add legends for clarity

4. Avoid crowded charts

Most people make irrational decisions when presented with too much information at the same time; this phenomenon is referred to as information overload or infobesity. The best way to prevent information overload is by breaking down charts into simple charts.

For instance, the dashboard below visualizes the income and cost for each state in the USA separately. I will let you imagine how messy it would be if all the charts are displayed in one chart, it would be impossible to come up with any decision or conclusion.

https://jsfiddle.net/mushigh/amfxrt7q/

how not to make a chart

5. Provide tools to explore data

Interacting with dashboards is an excellent way to explore data and come up with a better conclusion and decisions. So provide your audience with interactive features such as zooming and filtering, as they are intuitive and easy to use (see animation below):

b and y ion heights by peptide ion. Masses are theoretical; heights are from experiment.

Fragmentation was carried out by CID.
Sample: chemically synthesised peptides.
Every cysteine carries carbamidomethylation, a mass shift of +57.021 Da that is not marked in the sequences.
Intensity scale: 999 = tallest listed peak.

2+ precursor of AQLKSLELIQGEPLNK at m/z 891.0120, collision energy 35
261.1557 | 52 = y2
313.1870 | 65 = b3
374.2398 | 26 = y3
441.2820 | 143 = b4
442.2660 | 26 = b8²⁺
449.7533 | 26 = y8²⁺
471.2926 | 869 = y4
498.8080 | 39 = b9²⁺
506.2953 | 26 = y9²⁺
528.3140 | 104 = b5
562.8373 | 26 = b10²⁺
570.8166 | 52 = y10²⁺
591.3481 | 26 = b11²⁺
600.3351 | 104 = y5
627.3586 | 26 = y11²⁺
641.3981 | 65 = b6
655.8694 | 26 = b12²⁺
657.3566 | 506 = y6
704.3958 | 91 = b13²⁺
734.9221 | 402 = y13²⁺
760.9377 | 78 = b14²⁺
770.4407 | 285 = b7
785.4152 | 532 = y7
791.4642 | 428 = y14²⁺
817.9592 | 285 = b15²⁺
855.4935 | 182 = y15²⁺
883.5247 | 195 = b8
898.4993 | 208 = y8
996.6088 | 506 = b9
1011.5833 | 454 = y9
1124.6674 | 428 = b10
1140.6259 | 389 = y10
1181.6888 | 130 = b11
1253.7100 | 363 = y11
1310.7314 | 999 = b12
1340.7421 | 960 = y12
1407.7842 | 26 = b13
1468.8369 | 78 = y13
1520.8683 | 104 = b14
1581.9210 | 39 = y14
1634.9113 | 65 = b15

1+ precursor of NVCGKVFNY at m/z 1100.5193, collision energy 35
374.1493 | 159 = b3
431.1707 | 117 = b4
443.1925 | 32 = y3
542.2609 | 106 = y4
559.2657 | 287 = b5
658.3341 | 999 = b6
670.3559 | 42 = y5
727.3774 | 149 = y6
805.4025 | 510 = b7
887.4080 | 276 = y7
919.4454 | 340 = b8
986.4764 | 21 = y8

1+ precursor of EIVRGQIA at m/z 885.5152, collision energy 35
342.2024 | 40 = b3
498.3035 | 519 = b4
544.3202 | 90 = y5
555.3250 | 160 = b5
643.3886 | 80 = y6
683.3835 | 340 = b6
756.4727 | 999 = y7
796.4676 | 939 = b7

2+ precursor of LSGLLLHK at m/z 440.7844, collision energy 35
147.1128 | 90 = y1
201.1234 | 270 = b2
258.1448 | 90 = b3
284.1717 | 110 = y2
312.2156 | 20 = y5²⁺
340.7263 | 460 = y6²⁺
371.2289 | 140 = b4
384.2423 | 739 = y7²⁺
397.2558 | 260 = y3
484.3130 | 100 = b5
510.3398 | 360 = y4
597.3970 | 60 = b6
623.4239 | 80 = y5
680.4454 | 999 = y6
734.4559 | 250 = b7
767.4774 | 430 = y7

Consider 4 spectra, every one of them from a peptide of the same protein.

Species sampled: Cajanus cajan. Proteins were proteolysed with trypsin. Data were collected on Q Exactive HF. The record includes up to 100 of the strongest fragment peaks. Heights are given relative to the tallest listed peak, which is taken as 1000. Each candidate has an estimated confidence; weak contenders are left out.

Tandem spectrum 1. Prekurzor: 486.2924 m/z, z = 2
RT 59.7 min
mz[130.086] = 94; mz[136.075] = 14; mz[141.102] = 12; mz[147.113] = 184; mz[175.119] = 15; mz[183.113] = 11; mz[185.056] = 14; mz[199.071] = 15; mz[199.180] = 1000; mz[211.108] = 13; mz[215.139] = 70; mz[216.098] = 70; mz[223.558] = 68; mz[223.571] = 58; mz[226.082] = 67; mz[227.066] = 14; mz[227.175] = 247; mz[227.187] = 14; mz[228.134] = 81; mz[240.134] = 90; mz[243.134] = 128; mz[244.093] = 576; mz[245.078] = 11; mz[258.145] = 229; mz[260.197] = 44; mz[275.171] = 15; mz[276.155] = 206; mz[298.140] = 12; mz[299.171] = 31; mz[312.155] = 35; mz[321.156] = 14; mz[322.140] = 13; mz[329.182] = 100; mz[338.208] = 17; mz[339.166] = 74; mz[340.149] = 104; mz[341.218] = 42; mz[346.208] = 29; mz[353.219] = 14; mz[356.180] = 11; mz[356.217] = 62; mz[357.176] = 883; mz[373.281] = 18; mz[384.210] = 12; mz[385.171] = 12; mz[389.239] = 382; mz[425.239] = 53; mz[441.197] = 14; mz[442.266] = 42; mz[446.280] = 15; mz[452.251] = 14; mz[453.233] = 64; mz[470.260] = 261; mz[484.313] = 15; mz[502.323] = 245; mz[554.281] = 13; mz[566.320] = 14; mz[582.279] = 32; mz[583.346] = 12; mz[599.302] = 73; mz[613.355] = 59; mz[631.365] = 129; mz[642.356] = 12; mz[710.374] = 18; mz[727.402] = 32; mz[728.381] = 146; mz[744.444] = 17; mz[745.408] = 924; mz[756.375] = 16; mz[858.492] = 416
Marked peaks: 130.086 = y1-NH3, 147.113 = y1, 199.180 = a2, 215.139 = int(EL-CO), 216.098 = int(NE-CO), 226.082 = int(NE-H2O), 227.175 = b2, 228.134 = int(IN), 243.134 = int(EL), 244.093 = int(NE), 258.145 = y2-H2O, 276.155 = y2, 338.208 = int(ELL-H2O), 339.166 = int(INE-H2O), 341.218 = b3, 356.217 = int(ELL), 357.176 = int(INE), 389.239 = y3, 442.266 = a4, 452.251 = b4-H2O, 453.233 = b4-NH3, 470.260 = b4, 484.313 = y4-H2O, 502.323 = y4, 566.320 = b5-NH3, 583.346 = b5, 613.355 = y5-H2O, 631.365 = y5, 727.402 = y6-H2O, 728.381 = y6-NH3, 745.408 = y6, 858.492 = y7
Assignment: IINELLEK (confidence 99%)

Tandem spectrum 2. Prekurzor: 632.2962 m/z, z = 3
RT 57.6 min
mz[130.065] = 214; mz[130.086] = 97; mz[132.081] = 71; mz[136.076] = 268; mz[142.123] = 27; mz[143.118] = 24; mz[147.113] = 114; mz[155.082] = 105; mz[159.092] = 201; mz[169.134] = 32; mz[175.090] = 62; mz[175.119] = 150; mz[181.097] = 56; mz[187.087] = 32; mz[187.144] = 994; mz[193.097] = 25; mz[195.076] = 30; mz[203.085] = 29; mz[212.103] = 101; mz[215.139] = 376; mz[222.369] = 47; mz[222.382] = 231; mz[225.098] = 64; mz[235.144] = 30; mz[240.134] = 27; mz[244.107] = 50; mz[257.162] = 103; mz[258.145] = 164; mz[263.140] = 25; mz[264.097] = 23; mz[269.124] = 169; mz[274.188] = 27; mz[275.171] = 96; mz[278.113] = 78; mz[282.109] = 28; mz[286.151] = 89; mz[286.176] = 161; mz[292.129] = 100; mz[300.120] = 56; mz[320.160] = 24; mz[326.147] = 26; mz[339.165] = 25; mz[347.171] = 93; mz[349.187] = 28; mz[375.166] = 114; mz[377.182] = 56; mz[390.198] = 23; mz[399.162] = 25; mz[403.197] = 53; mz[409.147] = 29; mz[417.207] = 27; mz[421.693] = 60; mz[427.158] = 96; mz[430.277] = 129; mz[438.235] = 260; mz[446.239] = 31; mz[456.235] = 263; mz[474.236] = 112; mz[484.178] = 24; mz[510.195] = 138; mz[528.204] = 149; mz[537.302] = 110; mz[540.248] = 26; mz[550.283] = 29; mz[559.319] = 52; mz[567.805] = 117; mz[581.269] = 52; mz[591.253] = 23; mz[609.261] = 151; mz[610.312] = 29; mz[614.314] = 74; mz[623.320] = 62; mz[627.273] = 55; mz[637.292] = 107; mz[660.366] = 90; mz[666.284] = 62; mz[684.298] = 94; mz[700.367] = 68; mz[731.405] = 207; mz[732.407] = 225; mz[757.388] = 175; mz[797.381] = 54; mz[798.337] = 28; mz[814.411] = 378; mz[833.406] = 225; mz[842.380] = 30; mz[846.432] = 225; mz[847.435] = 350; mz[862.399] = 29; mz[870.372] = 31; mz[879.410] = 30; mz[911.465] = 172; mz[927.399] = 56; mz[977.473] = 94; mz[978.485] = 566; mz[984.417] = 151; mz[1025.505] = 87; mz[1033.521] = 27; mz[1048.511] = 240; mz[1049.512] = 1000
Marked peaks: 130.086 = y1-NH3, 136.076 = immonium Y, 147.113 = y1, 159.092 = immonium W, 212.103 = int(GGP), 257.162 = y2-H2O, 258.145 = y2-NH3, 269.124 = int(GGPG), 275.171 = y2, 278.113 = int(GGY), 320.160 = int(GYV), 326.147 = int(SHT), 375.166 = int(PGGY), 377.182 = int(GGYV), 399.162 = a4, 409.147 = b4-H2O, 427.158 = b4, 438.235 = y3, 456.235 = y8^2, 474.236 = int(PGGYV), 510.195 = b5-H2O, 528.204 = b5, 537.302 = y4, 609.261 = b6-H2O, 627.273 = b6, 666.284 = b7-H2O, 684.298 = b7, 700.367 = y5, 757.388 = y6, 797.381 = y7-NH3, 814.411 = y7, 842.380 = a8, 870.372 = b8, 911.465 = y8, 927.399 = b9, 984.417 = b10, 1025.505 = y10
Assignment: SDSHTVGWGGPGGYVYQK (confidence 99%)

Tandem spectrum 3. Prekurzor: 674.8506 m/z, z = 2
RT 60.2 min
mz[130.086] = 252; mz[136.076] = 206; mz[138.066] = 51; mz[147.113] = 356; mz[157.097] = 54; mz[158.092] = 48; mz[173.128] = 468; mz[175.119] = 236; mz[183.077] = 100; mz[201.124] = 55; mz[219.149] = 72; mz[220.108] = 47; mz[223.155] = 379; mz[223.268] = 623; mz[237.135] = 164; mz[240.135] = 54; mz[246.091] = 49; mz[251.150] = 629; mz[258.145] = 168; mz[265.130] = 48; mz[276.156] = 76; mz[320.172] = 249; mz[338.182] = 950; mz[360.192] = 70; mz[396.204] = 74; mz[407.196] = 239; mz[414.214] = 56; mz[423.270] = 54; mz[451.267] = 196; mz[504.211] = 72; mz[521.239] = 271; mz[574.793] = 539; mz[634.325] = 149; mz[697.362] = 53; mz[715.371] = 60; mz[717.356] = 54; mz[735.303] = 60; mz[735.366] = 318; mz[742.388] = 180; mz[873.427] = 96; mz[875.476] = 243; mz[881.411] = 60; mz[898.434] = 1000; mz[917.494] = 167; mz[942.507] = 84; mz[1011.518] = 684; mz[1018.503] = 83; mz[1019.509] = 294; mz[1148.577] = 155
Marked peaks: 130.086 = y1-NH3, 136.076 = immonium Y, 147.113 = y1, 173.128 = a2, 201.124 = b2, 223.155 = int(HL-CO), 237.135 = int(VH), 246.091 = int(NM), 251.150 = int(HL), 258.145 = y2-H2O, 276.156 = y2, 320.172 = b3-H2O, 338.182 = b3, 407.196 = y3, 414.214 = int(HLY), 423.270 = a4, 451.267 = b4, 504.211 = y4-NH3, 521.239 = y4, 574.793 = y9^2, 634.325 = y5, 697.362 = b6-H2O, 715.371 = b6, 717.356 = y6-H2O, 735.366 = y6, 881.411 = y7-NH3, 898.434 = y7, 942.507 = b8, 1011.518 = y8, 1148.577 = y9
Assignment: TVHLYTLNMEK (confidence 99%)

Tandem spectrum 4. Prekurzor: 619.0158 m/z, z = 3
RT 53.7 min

interactive tools for dashboards

6. Think responsive design

It goes without saying that a responsive design, in general, is a must; your dashboards need to be user-friendly on smartphones and tablets, as users use all kind of devices and screen sizes (see animation below):

highspot responsive dashboard

Summary

Dashboards are a great tool to display multiple charts on one big display. Keep in mind that the goals of dashboards are:

  1. To empower the users to explore data and come up with their own ideas/decisions.
  2. To share insights using pre-selected data and charts. Be sure to provide an easy to read dashboard to reduce the probability of confusion and to maximize your chances to achieve your goal.

I will be happy to hear about your experience with dashboards, so feel free to share any other tips that help to make a better dashboard.

Mustapha Mekhatria is a community manager at Highsoft located in Norway. Follow him on Twitter and LinkedIn to find more blogs and demos about data visualization.